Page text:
Estates General (France)
In France under the Ancien Régime, the Estates General (French: États généraux [eta ʒeneʁo]) or States-General was a legislative and consultative assembly of the different classes (or estates) of French subjects. It had a separate assembly for each of the three estates (clergy, nobility and commoners), which were called and dismissed by the king. It had no true power in its own right as, unlike the English parliament, it was not required to approve royal taxation or legislation. It served as an advisory body to the king, primarily by presenting petitions from the various estates and consulting on fiscal policy.
This article relies largely or entirely on a single source. (May 2009)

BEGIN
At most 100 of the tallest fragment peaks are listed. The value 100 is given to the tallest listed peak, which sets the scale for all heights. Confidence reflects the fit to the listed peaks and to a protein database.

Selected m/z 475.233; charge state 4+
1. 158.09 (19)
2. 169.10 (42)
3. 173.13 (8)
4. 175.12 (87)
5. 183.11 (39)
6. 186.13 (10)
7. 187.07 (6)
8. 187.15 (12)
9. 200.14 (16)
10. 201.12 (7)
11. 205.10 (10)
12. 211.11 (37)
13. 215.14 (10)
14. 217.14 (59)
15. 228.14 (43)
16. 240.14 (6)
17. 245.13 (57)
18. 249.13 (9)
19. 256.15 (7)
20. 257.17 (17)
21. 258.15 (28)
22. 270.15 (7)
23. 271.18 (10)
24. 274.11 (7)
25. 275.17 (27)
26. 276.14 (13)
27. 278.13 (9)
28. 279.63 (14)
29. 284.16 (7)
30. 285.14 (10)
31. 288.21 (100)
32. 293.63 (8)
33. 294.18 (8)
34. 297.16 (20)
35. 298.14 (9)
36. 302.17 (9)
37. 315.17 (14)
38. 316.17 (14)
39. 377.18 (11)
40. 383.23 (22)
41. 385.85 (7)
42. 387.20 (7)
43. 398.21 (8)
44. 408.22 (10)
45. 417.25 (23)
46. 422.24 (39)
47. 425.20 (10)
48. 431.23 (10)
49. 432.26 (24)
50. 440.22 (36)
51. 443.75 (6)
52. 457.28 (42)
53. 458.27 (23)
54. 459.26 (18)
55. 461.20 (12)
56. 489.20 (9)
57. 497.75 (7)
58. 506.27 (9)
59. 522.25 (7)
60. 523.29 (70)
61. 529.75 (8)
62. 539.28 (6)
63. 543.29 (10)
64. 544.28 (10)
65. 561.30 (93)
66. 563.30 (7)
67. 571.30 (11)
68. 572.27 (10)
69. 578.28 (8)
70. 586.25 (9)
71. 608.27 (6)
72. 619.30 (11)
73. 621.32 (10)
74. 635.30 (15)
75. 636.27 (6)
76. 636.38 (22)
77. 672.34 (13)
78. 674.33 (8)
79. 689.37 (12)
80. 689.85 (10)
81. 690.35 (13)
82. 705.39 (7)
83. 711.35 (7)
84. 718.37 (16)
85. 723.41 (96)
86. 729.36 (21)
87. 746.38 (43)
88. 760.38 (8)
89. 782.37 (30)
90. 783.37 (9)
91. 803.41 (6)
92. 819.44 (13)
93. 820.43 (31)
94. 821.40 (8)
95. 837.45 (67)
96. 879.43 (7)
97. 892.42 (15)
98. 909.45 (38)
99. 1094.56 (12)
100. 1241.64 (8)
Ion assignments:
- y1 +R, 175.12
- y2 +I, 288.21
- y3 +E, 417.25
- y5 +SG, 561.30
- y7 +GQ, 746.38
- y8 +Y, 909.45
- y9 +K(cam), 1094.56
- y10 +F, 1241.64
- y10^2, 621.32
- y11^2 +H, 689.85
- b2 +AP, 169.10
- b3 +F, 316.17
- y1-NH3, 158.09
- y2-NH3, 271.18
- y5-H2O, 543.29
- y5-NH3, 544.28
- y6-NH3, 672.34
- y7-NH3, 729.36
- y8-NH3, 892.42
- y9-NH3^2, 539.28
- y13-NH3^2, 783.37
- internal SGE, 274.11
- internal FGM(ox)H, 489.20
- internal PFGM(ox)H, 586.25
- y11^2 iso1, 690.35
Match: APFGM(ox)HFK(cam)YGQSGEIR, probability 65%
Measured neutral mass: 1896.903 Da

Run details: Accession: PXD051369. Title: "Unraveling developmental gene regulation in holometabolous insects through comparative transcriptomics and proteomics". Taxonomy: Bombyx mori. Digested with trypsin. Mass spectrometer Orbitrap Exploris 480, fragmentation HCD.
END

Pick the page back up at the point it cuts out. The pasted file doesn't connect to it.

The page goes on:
The Estates General met intermittently until 1614 and only once afterward, in 1789, but was not definitively dissolved until after the French Revolution. It was distinct from the provincial parlements (the most powerful of which was the Parliament of Paris), which started as appellate courts but later used their powers to decide whether to publish laws to claim a legislative role.
Although much more limited, the Estates General was similar to such European institutions, generally known as the Estates, such as the States General of the Netherlands, the Parliament of England, the Estates of Parliament of Scotland, the Cortes of Portugal or Spain, the Imperial Diet ("Reichstag") of the Holy Roman Empire or Germanic Empire, the Diets (German: Landtage) of the "Lands", and the Swedish Riksdag of the Estates.